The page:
February 15, 2016
by: Jane Bishop Halteman

Friends and directees sometimes share with me their soul stories of “cracked doors.”  I didn’t coin that phrase, but I like it and am borrowing it from a sermon I heard preached last week on Transfiguration Sunday at Dock Woods, the retirement community where my parents live in Lansdale, PA.

As he prepared worshippers for Lent, Ray Hurst, director of pastoral care and service at Living Branches Community, shared that he’s been silent about the transfiguration story during his nearly 30 years as a pastor.  “Jesus didn’t talk about this experience, the disciples didn’t talk about it.  What do we do with an experience that doesn’t fit our categories?” he asked. 

Identifying the Luke 9:28-36 passage as “an intensely private moment between Jesus and God” when Moses and Elijah joined Jesus on the Mount of Transfiguration, Hurst described these kinds of out-of-the-ordinary occurrences as ones which “move us toward what is ahead.  ‘I’m going to be with you as you take the journey to Jerusalem’ is what God is saying to Jesus in the transfiguration story,” Hurst said he imagines.

Not claiming for a moment to understand exactly what is going on in this passage, Hurst suggested that we find ourselves exquisitely fascinated when we see unexpected glimpses of God revealed in unusual ways in our own lives, like light glimmering from behind “cracked doors.”  (The bulletin cover that morning revealed light streaming into a dark room from double doors slightly ajar.) 

Citing similar Biblical examples including Moses and the burning bush, Jacob’s dream about the ladder, Job and the voice in the whirlwind—“stories about God’s palpable presence among us,” Hurst hastened to add that, while “God is not an absent landlord,” God cannot be coaxed into appearing on command and refuses to be boxed in by our extraordinary moments.

Acknowledging that it is easy to get wrapped up in the euphoria of the mountaintop experience when we do get a glimpse of what’s beyond the cracked doors, he reminded us that “God’s presence is constantly on the move.”  We can’t make God show up, nor can we capture a snapshot of these astonishing moments in order to remain on the mountain beyond the moment.  These amazing places, though perhaps gift to us for special times in our lives, are not the places God remains, he added.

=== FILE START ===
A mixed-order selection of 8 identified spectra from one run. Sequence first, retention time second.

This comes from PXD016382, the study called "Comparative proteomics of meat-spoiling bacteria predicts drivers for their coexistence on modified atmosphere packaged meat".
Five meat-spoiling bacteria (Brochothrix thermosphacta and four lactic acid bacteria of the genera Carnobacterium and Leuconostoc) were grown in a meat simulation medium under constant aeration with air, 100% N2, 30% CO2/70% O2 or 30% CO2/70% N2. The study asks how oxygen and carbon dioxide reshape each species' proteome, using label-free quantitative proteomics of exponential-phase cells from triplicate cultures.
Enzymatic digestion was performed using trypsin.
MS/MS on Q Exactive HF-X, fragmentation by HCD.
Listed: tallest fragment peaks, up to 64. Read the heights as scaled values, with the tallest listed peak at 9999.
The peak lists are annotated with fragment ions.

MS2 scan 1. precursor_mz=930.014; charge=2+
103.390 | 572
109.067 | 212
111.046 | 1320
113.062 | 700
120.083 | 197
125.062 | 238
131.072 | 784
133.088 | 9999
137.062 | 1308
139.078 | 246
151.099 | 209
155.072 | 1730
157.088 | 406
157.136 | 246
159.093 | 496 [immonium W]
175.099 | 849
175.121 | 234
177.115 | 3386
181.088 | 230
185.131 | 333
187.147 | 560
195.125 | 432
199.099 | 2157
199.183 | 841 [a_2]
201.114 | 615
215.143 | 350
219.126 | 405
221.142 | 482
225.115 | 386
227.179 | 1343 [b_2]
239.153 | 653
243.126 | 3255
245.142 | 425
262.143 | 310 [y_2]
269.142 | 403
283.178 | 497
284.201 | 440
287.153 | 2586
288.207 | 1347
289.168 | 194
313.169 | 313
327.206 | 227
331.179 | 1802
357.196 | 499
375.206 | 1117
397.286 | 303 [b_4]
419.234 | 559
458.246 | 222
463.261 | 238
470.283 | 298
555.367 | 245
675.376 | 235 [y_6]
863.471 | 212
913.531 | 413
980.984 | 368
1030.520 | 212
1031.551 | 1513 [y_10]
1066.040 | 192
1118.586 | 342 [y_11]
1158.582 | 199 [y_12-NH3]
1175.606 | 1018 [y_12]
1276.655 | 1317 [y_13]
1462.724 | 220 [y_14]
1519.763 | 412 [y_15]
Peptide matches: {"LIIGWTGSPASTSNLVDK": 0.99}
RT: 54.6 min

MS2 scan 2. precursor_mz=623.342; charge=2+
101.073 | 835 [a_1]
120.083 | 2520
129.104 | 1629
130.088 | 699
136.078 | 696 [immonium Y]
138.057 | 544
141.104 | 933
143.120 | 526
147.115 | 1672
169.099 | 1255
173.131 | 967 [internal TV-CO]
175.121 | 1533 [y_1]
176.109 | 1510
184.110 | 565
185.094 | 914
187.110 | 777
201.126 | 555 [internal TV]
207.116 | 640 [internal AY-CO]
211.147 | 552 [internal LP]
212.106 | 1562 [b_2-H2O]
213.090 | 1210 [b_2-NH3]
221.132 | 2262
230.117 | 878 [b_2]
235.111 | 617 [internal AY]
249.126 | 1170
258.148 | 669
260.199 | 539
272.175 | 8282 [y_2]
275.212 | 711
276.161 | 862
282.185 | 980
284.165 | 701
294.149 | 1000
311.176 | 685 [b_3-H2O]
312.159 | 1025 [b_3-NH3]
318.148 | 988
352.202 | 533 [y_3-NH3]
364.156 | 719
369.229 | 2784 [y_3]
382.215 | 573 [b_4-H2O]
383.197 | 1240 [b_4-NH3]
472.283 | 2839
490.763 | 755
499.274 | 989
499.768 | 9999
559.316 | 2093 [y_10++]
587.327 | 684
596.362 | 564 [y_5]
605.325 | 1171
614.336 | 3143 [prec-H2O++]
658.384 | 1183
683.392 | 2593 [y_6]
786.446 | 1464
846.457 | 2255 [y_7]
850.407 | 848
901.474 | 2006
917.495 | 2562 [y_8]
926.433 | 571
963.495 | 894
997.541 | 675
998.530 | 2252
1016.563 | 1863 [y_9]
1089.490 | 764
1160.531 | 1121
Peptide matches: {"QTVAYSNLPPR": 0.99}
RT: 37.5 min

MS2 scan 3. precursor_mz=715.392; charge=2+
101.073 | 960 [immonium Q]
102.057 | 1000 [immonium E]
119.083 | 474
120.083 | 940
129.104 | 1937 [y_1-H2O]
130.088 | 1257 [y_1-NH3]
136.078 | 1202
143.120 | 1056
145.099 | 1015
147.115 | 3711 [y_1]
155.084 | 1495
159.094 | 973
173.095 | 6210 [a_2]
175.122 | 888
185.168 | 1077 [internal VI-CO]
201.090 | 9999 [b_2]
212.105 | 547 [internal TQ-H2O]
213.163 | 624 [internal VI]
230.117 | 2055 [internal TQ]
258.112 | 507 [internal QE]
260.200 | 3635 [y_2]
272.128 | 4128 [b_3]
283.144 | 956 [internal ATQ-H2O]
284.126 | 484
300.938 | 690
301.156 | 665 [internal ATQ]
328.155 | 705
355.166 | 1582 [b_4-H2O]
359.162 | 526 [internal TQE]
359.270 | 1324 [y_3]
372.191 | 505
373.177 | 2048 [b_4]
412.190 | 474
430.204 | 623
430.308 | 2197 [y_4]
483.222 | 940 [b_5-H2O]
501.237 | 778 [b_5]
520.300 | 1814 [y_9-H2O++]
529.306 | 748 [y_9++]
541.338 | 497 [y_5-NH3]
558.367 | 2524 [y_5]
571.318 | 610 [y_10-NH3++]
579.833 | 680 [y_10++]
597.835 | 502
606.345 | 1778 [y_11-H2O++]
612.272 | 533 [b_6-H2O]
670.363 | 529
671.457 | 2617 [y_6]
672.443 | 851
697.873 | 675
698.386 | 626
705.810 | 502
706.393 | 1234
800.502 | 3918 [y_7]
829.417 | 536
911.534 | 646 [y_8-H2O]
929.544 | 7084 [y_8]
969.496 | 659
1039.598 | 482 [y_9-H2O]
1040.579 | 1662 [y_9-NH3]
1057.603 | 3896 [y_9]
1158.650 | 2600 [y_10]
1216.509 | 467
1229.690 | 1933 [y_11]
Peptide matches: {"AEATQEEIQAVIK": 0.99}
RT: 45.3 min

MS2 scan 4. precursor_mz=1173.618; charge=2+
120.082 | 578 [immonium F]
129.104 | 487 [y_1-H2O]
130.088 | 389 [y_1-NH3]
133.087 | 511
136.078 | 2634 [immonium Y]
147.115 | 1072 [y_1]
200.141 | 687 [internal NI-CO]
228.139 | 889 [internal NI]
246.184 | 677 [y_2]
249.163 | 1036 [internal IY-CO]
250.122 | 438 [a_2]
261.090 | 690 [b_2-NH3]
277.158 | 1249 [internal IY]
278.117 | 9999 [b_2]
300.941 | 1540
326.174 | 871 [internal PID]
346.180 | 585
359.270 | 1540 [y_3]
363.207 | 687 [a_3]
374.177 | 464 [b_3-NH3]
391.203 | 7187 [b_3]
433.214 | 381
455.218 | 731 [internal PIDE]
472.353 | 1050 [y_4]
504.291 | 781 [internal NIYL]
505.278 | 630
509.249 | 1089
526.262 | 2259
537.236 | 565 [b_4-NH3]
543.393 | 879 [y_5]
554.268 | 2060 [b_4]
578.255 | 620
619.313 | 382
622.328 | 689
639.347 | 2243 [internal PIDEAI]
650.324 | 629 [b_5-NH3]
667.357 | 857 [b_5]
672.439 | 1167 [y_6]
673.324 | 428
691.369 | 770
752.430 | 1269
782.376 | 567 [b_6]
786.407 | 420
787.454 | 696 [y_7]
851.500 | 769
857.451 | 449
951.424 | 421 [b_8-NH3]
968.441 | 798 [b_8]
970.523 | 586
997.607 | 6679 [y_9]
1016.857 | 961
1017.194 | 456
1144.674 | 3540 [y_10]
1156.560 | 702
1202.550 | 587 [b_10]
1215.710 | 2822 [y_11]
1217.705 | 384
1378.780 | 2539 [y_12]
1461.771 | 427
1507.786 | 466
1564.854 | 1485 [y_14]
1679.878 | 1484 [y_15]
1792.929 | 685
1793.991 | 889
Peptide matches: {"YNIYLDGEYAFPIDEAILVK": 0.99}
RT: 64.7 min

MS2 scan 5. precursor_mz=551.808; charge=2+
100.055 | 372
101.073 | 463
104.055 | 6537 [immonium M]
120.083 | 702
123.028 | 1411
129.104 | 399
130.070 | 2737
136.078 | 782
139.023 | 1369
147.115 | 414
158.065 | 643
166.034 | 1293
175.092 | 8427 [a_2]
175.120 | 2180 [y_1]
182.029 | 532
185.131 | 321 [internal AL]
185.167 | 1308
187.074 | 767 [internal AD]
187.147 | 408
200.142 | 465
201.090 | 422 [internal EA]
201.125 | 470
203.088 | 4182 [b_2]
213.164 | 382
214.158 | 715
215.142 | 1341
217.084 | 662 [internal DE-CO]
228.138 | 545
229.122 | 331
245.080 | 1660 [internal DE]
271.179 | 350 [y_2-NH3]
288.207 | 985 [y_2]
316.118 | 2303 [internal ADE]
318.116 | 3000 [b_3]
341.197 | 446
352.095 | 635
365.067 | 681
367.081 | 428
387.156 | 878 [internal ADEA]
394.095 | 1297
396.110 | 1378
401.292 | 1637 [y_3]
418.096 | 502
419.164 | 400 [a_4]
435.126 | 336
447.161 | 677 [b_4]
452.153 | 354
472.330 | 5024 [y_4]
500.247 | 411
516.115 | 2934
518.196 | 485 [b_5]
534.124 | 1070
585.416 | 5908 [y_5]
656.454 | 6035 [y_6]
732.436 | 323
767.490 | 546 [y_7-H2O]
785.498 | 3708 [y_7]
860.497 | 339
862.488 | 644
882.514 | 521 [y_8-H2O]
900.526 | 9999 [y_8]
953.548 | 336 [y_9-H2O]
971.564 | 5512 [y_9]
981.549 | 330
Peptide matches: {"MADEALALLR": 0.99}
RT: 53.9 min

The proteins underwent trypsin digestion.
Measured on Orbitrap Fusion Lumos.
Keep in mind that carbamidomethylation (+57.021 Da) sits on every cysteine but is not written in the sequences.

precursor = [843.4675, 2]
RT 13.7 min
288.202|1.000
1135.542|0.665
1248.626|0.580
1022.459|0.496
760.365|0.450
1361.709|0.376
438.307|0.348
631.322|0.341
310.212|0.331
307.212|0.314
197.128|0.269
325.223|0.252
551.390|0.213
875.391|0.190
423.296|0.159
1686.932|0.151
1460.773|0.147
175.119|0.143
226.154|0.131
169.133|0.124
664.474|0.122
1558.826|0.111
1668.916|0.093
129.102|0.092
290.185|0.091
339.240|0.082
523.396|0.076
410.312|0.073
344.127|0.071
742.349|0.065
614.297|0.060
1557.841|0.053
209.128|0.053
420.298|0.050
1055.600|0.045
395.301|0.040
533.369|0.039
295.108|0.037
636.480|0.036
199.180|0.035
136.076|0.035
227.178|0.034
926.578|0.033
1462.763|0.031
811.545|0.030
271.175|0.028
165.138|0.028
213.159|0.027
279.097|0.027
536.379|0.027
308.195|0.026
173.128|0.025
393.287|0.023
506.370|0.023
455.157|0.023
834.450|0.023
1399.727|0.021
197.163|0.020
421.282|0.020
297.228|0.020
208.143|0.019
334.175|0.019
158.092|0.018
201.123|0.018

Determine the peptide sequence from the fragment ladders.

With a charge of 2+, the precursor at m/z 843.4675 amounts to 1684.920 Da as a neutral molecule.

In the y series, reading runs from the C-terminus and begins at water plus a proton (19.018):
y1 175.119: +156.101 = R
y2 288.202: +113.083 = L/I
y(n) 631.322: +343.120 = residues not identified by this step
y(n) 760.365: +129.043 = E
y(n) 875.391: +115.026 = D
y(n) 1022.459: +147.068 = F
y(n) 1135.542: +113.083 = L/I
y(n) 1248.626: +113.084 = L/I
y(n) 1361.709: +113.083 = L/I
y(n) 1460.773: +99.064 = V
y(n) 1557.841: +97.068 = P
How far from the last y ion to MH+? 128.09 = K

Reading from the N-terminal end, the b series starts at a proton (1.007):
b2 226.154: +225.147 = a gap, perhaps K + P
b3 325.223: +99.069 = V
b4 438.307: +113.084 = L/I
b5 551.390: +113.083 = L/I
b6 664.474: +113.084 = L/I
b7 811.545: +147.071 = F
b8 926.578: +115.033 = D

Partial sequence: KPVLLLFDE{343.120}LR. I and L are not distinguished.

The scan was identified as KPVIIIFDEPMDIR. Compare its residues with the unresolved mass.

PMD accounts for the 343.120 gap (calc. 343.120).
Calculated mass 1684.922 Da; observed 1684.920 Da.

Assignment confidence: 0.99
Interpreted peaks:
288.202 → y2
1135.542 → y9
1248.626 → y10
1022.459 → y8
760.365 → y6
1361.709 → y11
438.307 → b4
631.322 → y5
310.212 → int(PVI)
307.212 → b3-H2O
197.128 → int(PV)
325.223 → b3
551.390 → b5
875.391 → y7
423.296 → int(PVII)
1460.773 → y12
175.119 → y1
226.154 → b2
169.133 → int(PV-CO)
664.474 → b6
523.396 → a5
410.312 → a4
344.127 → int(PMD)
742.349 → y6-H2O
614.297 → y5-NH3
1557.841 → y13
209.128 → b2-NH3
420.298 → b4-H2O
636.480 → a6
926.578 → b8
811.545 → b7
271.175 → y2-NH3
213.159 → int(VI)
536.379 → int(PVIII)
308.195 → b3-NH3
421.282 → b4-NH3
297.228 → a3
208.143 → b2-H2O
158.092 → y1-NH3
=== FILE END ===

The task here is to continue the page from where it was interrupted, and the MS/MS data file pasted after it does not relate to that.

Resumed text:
We are tempted to worship the mountaintop experiences by returning to those snapshots to recreate the moment.  “Jesus is the light in the cracked doors…God is not contained in these moments, but we can follow Jesus’ example to learn more about what God is up to!” Hurst ended last Sunday’s service with a blessing that went something like this:  May God go with us through this season of Lent and cause us to see the cracked doors in our midst.

“People fast, pray, retreat, go on pilgrimages to encounter God, to find something to root their lives in as they discover themselves facing the tragedies and injustices of life.”  So how do we make sense of cracked door stories, either our own experiences or friends’ recountings of incidents that seemingly cannot be explained…these moments that come our way unexpectedly through no doing of our own? Such moments are life-changing for those who experience them, as the transfiguration must have been for the disciples who probably never forgot what happened to them that day on the mountain. 

Experiences like these embolden us, buoy us up for the journey, remind us that we are not alone, create bonds with others serious about the pilgrimage, and, when we find ourselves in arid places on the road, these stories come to mind to reassure us that the Divine goes ahead of us, comes along behind, and shores us up from all sides while we are on the way. 

Authentic mountaintop experiences, the ones that are illuminated from behind cracked doors, transform us.  What changes do you see unfolding around you, within you this Lenten season?